A study of Tadini's position in the early post-war cultural debate, with a large documentation of paintings, photographic studies, drawing and collages, based on an unpublished manuscript.
Emilio Tadini: The Reality of the Image 1968–1972 is Fondazione Marconi's second chapter of a broader editorial project dedicated to the study, documentation, and mediation of the history and cultural heritage of this Milanese gallery, and the numerous personalities that have crossed its path. Created with the involvement of prominent figures in the international artistic and curatorial panorama, careful research in archives, and historical reconstruction, the project complements the foundation's other promotional activities by which it seeks to tell this story, with particular attention to a transversal audience both geographically and generationally.
In Emilio Tadini: The Reality of the Image 1968–1972 an unpublished manuscript by Tadini, consisting of forty-three pages of hole-punched graph paper—on which the artist wrote notes relating to the execution of his paintings, ideas for future works and titles for new series—, act as a starting point for a larger study of his position in the early post-war cultural debate, through an essay by Francesco Guzzetti (editor of the publication), and a large documentation of paintings, photographic studies, drawing and collages.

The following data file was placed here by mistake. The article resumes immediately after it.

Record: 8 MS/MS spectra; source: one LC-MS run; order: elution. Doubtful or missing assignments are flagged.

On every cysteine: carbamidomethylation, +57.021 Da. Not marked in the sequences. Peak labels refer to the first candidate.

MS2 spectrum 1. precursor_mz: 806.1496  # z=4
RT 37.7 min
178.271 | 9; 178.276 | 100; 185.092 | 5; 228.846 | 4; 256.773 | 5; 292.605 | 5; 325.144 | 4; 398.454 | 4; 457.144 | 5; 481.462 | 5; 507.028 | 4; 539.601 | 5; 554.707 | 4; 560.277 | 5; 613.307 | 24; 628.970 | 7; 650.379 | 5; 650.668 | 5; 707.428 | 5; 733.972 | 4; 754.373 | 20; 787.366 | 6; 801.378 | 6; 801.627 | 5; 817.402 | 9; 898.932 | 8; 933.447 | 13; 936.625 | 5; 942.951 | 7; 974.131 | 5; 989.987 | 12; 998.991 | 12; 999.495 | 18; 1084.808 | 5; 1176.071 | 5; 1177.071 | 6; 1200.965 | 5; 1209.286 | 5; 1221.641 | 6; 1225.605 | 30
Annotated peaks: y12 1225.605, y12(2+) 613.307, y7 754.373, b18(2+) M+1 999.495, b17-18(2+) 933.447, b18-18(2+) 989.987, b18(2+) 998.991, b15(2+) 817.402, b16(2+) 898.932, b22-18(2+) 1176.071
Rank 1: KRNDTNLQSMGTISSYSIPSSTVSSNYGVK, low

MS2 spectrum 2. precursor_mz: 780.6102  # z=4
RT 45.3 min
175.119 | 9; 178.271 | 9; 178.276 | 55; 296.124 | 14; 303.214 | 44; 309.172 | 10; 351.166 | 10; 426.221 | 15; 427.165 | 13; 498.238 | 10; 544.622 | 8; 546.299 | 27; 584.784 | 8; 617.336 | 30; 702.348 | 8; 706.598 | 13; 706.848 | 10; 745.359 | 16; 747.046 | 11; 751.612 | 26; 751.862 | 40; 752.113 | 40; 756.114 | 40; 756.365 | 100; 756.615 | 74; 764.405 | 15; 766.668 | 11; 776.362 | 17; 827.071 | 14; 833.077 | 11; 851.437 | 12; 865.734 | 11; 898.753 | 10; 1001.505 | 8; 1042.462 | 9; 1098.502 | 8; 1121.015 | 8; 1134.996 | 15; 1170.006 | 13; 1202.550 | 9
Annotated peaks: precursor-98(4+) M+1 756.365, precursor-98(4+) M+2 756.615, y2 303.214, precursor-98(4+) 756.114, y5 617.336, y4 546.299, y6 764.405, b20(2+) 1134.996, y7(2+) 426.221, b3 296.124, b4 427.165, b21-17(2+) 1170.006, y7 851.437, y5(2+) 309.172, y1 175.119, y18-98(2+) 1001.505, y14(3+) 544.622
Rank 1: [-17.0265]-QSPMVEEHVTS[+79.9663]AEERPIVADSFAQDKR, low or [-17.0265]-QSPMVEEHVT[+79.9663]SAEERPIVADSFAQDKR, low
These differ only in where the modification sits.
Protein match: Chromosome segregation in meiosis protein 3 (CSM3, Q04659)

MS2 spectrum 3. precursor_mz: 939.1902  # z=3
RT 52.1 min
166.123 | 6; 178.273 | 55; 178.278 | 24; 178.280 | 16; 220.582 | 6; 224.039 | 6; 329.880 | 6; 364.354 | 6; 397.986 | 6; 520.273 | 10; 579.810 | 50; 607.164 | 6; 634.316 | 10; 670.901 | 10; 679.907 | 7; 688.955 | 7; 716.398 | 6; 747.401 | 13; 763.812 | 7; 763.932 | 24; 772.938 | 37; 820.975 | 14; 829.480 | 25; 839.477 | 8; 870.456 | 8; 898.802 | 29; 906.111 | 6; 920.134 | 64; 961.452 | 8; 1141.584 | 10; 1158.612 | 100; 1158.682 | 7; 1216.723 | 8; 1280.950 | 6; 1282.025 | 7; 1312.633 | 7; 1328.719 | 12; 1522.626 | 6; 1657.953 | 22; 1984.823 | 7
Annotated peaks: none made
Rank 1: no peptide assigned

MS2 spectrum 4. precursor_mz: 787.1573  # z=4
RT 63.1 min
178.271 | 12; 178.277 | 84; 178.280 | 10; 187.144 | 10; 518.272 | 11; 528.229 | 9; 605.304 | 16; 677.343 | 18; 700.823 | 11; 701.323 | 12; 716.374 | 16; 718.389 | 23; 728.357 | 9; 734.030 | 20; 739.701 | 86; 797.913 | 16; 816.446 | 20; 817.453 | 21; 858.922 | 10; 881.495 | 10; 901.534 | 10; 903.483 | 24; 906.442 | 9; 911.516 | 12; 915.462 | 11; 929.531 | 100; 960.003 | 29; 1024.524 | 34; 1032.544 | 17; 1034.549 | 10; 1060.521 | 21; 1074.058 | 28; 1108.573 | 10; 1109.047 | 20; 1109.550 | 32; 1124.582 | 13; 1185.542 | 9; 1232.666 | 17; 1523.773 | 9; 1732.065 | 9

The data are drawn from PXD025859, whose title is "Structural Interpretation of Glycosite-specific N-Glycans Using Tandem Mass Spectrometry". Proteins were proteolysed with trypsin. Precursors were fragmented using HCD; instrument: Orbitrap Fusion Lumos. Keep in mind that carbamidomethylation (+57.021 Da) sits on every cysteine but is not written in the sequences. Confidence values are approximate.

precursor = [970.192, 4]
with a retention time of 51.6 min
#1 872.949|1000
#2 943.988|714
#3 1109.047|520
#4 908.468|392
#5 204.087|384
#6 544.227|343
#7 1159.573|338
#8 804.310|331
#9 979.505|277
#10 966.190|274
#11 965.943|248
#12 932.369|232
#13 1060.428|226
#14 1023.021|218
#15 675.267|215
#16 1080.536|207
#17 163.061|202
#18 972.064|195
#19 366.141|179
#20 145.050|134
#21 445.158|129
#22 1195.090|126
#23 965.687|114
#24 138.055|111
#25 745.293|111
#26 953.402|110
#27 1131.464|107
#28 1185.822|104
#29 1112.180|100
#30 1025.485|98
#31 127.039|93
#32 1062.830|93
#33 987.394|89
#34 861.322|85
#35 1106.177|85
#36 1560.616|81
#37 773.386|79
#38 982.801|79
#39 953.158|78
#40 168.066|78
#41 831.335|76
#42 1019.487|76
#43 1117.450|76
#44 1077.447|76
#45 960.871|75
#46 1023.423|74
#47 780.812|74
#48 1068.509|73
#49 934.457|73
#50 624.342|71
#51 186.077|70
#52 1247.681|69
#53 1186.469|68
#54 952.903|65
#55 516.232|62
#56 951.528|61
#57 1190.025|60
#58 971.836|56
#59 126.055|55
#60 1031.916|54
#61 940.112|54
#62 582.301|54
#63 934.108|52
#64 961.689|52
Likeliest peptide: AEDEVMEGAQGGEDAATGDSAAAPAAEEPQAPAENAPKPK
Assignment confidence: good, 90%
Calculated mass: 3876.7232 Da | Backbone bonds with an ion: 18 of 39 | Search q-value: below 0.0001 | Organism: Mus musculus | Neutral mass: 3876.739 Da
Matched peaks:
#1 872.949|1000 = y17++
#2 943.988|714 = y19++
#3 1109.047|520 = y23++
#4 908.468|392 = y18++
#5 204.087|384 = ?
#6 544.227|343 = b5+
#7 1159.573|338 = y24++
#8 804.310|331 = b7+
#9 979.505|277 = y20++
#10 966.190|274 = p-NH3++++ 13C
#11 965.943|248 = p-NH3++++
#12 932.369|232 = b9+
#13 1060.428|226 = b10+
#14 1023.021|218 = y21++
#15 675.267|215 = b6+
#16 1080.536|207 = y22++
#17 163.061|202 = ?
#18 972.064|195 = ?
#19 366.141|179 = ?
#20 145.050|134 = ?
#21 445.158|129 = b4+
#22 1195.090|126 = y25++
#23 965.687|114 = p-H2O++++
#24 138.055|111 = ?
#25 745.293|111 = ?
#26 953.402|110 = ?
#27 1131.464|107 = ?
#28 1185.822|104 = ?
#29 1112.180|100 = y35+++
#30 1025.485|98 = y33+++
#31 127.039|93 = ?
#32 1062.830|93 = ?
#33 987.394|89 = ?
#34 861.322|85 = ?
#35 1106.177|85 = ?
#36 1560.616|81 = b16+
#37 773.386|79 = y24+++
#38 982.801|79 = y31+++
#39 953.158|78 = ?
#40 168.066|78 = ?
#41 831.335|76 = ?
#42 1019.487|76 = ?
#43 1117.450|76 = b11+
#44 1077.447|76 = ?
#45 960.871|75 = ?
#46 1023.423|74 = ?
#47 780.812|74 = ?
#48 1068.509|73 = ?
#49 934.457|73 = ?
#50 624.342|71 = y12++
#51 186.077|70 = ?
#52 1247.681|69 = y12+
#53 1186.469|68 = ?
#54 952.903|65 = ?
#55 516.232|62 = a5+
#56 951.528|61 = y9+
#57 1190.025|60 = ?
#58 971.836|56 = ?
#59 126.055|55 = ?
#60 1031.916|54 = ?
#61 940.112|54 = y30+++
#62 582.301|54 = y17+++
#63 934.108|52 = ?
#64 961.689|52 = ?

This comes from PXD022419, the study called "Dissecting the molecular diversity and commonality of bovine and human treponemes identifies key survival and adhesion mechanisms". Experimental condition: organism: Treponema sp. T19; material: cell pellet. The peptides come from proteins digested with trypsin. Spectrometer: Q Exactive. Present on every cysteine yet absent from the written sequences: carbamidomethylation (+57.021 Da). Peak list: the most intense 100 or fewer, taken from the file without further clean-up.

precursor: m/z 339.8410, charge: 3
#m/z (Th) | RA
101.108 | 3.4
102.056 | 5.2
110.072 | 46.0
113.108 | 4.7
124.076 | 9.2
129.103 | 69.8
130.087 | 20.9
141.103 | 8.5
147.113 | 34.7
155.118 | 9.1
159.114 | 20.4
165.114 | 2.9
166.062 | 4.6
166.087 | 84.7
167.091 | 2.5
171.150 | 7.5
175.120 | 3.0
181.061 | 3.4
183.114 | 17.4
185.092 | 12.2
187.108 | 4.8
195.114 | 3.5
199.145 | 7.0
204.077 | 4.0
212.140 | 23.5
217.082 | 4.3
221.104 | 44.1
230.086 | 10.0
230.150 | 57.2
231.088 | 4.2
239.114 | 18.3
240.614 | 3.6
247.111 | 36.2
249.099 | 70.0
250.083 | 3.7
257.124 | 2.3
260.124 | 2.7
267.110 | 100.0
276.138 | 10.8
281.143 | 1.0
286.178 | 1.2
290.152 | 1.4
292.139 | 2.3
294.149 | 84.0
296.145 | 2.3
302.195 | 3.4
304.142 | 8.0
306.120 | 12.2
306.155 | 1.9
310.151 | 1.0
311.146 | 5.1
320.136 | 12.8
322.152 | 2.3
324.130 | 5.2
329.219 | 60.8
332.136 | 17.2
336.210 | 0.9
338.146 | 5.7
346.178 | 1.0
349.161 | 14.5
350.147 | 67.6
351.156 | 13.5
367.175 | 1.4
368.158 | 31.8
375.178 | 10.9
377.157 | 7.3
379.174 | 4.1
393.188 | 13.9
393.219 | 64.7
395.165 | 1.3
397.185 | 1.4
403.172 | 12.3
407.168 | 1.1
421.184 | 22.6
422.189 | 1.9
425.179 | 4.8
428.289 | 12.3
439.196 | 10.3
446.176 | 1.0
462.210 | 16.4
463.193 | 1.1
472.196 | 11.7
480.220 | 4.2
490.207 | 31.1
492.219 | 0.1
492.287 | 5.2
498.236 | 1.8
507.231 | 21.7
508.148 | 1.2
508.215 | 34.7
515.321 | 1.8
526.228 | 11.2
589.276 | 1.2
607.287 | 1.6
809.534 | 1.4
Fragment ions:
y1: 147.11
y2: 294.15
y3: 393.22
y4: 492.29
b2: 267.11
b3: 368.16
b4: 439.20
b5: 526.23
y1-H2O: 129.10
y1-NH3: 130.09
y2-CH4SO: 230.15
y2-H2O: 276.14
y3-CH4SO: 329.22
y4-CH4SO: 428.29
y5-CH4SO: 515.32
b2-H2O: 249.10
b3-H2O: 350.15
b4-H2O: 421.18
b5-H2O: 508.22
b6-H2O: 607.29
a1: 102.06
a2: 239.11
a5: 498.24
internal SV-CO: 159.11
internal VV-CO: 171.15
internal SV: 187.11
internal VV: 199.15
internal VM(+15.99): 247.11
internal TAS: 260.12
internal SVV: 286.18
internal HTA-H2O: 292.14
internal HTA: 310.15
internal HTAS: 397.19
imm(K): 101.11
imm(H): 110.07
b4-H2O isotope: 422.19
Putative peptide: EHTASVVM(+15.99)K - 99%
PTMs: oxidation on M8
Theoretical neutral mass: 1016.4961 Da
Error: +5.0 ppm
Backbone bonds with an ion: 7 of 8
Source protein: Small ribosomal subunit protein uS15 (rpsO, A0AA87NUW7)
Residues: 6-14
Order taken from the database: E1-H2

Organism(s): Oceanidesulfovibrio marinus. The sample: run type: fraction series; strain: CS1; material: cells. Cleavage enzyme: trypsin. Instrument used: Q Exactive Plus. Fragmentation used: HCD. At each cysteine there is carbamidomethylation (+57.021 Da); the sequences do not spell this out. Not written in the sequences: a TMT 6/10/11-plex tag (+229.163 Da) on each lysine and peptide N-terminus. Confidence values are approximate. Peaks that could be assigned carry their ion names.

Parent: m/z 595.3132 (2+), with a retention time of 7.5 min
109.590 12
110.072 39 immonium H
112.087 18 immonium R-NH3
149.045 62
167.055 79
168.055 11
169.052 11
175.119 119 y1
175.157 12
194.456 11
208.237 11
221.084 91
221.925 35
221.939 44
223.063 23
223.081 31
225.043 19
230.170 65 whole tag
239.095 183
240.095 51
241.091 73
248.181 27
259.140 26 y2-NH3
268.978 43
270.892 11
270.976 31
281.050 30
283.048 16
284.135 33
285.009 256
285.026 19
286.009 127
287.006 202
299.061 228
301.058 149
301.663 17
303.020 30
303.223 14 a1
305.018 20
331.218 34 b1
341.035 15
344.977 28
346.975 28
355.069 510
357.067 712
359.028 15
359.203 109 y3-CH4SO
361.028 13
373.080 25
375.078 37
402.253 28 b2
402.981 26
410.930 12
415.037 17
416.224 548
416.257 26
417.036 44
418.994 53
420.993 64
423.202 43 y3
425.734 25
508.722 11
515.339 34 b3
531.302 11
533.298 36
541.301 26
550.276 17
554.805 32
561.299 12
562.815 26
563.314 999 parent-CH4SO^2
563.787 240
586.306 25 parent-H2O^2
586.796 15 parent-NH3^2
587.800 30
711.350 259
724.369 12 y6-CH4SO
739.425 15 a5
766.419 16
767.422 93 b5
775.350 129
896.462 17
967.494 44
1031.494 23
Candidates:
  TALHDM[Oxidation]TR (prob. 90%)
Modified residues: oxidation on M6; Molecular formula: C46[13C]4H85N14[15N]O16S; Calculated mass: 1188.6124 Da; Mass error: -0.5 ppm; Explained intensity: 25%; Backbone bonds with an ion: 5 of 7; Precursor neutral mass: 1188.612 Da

After graduating in literature, Emilio Tadini (Milano 1927-2002) quickly distinguished himself among the most lively and original voices in the post-Second World War cultural debate. In addition to his work as a critic and writer, in the 1950s he began to paint, developing large cycles of works in which he used a technique of overlapping timeframes in a continuous interplay of memory and reality, and the tragic and comic.
From 1967 he began to exhibit regularly at Studio Marconi, and held solo exhibitions in Italy and abroad in important public and private venues.